After nine years in two ongoing wars, Army commanders are now more than ever being forced to leave behind thousands of soldiers declared unfit for duty due to not just injury and illness but also poor mental health. More than 13,000 active-duty Army soldiers have been found to be unfit for duty, according to a new report. With more soldiers becoming burnt out from an exhausting war, those at the front line are feeling the brunt of the crisis by having less help, more responsibilities, and surmounting anxiety.
Currently, there are 116,423 actively serving soldiers in Iraq and Afghanistan, with 10% of them declared non-deployable—an amount equal to four combat brigades. Due to cumulating frustration over two wars with no end in sight and smaller numbers of reliable deployment, the percentage of those soldiers deemed unfit will only increase over time. About 10% of these soldiers removed from duty are suffering from serious physical wounds or injuries obtained during combat, including severe brain injury.
These soldiers, along with those who have fallen ill, been diagnosed with chronic back or knee problems due to years of combat service, or suffering from serious mental conditions, make up approximately 5,000 of the non-deployable pool. However, the majority of non-deployable troops sent to the Army’s Warrior Transition Units—housing that provides treatment and disposition of soldiers removed from combat—is experiencing conditions non-related to combat. These conditions include such internal illnesses as leukemia, kidney disease, coronary disease, chronic pain, or mental conditions such as acute anxiety, bipolar disorder, or schizophrenia. Additionally, most soldiers with these conditions tend to exacerbate their illnesses with substance abuse problems.
Although establishment of the Army’s Warrior Transition Command was intended to oversee those soldiers injured in battle, its Units are experiencing an inundation of soldiers with non-battle related illnesses and injuries. Now, the Army is struggling to house and supervise the 8,000 non-deployable soldiers who are exhibiting mental issues, behavioral problems, substance abuse, or other health conditions. While the Units’ mission is to treat every fallen soldier and either return him or her to combat or prepare them for civilian life, the Units are overwhelmed by this influx of non-deployable soldiers coming in as little are making their way out. Some sergeants in the Warrior Transition Units have noticed that those soldiers with combat-related injuries are more likely to have the desire to return to their units and resume duty, and are therefore more compliant with treatment and focused on recovery. On the other hand, those with mental illnesses and behavioral issues require more complex, long-term treatment, and are less likely to return to combat. Despite the lack of manpower the Army is experiencing, combat commanders are still discarding individuals with mental, substance abuse, or behavior problems since they are unfit for battle, at a rate higher than ever before during the nine-year combat.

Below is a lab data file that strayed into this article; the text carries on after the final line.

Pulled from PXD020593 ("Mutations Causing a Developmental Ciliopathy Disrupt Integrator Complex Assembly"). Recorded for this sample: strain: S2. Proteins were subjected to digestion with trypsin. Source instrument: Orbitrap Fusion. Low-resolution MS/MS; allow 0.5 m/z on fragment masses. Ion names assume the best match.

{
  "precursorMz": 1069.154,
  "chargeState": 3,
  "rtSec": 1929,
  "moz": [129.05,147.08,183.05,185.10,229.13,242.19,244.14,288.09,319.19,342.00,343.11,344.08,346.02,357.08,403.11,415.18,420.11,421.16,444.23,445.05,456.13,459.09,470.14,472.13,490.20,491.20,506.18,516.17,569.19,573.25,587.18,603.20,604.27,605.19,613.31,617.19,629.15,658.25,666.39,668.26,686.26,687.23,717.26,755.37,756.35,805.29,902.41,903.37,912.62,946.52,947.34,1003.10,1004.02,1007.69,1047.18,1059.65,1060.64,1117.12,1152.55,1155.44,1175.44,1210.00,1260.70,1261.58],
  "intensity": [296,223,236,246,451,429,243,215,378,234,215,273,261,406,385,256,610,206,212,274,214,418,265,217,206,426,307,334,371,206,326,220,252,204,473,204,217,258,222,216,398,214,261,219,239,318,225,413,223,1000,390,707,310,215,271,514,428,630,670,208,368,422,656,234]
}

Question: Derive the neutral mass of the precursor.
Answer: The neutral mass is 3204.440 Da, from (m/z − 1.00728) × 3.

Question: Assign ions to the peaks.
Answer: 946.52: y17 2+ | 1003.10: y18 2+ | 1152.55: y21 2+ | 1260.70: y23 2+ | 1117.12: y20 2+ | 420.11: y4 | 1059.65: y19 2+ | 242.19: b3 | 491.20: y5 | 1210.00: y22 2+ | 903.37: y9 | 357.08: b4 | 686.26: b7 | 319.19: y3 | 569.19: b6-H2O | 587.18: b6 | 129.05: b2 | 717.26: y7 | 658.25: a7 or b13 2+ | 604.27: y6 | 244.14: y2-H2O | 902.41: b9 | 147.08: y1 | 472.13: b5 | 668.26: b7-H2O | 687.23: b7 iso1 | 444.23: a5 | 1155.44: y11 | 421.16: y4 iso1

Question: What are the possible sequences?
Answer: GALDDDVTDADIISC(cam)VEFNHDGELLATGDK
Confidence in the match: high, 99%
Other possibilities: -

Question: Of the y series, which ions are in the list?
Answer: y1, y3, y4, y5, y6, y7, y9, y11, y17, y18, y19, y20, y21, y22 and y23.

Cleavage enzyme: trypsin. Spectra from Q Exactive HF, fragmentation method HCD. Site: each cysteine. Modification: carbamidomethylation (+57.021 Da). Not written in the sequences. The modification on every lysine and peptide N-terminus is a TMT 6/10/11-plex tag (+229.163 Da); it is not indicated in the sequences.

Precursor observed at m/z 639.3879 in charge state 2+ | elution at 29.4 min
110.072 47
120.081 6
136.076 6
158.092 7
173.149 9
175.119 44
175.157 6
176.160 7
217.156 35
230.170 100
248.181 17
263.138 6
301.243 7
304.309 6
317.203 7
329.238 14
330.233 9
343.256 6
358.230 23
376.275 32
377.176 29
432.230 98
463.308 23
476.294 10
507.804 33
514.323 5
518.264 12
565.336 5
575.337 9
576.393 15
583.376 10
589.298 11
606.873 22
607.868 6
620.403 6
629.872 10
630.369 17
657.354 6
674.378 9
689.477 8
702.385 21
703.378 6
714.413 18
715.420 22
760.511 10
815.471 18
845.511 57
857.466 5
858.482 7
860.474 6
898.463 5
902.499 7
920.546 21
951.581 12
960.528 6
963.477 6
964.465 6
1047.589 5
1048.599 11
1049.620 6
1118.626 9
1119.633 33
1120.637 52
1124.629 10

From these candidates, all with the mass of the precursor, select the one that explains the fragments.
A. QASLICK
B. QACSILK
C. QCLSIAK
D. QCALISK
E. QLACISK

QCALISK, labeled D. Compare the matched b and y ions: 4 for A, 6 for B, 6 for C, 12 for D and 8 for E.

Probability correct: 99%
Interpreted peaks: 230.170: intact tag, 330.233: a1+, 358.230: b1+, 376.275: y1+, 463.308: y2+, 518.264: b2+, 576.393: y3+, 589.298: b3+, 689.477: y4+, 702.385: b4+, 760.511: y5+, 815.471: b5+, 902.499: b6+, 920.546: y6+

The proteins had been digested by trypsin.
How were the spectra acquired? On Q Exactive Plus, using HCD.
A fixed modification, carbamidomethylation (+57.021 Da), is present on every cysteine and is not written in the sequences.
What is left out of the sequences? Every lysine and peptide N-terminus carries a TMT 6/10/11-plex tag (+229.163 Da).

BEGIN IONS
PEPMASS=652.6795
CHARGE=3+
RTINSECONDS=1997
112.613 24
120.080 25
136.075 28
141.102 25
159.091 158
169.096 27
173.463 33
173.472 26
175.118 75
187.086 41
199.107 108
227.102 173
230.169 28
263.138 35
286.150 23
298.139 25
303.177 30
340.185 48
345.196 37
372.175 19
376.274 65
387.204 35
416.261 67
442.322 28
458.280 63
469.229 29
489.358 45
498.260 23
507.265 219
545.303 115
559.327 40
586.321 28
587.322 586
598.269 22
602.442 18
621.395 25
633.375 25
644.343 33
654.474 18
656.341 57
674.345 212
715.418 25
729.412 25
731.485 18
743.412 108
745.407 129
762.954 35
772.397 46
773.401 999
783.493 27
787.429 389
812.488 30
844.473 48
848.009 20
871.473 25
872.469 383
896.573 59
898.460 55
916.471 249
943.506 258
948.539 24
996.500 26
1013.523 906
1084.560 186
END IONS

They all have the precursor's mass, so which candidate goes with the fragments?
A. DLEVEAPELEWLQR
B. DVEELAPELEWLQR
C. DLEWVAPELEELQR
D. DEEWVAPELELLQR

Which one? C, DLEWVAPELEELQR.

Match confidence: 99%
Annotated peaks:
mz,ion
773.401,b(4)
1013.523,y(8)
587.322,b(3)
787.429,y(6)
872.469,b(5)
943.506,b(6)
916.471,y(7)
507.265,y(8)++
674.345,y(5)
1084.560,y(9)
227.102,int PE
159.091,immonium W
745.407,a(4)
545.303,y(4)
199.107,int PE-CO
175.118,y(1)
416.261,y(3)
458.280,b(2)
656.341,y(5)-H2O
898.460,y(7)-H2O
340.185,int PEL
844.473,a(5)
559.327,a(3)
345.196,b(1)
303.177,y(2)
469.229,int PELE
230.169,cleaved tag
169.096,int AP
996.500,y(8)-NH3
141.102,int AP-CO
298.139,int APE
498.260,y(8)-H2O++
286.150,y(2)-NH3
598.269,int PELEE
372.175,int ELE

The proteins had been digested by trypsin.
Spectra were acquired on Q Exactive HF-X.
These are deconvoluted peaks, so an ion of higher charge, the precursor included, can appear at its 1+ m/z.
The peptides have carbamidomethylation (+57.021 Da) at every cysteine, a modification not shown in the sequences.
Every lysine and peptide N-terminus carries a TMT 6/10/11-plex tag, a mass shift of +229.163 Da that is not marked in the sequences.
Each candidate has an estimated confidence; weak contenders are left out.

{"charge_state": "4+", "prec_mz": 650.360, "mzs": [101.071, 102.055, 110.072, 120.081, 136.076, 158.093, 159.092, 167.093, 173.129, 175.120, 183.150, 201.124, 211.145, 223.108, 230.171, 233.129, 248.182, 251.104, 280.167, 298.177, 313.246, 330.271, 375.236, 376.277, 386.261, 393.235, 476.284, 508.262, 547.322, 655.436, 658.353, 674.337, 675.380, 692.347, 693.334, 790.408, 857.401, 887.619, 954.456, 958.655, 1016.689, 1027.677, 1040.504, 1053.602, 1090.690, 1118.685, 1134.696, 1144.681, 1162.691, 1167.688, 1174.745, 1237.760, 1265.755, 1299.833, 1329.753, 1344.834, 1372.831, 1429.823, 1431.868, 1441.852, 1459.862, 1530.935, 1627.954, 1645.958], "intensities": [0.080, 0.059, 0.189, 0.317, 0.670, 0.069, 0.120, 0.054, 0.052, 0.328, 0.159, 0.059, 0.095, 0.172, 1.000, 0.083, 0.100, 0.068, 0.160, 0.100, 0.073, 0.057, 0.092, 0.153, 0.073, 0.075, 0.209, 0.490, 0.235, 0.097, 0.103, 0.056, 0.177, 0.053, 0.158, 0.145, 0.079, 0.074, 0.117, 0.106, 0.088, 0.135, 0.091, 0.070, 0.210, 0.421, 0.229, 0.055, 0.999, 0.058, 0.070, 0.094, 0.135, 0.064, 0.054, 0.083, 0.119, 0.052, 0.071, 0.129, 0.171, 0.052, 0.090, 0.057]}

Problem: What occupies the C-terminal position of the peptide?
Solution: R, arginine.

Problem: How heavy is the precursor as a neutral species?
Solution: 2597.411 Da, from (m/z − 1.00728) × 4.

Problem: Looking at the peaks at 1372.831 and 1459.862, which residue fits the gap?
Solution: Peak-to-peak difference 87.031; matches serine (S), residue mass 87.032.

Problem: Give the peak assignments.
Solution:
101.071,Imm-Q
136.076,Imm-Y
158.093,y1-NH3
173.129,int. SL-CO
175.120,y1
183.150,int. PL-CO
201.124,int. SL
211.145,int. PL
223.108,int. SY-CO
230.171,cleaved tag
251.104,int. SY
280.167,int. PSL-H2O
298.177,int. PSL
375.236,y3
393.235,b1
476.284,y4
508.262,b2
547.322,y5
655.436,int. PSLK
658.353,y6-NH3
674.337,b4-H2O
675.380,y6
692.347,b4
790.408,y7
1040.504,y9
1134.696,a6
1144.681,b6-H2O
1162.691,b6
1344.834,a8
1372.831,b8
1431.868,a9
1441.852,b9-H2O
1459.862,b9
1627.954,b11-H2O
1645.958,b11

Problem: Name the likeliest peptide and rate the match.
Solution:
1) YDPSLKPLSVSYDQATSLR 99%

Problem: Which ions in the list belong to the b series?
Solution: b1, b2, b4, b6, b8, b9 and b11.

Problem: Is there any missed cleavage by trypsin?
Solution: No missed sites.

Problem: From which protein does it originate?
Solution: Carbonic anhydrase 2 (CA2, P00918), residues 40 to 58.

The Army is obligated to diagnose any soldier who is deemed unfit for duty, regardless of how or where the soldiers obtained their injuries, and to follow through with their treatment. While the majority of these non-deployable soldiers are experiencing genuine illnesses or complications, there are still some who feign injuries to avoid deployment while securing their pension. In response to this growing problem, as well as the strain of resources left to treat legitimate battle-related injuries and illnesses, locations like Fort Hood have built separate barracks to house those soldiers with battle-related conditions. For even those believed to have false illnesses or conditions, Warrior Transition Unit personnel are obligated to see through to the end of their treatment in case they may in fact have a legitimate mental illness.
In 2007, the average number of soldiers deemed unfit for combat duty was 67 soldiers per deploying brigade; this year, that number has doubled. Today’s average number of soldiers declared unfit for duty is now 135 per brigade. Likewise, the National Guard and the Army Reserve are also experiencing increases in their non-deployable soldiers. Also, more Army soldiers are being left behind due to behavioral problems such as a history of bad behavior, anger, aggressiveness, or failure to adhere to disciplinary action. According to the Army’s statistics, those soldiers removed from deployment duty due to disciplinary problems today is 43% higher than it was in 2007. These losses are leaving active-duty troops on the combat lines functioning at 90% capacity, making them more vulnerable to weakness, strain, and extended stays. The growing amount of stress all around is becoming a universal problem in the Army.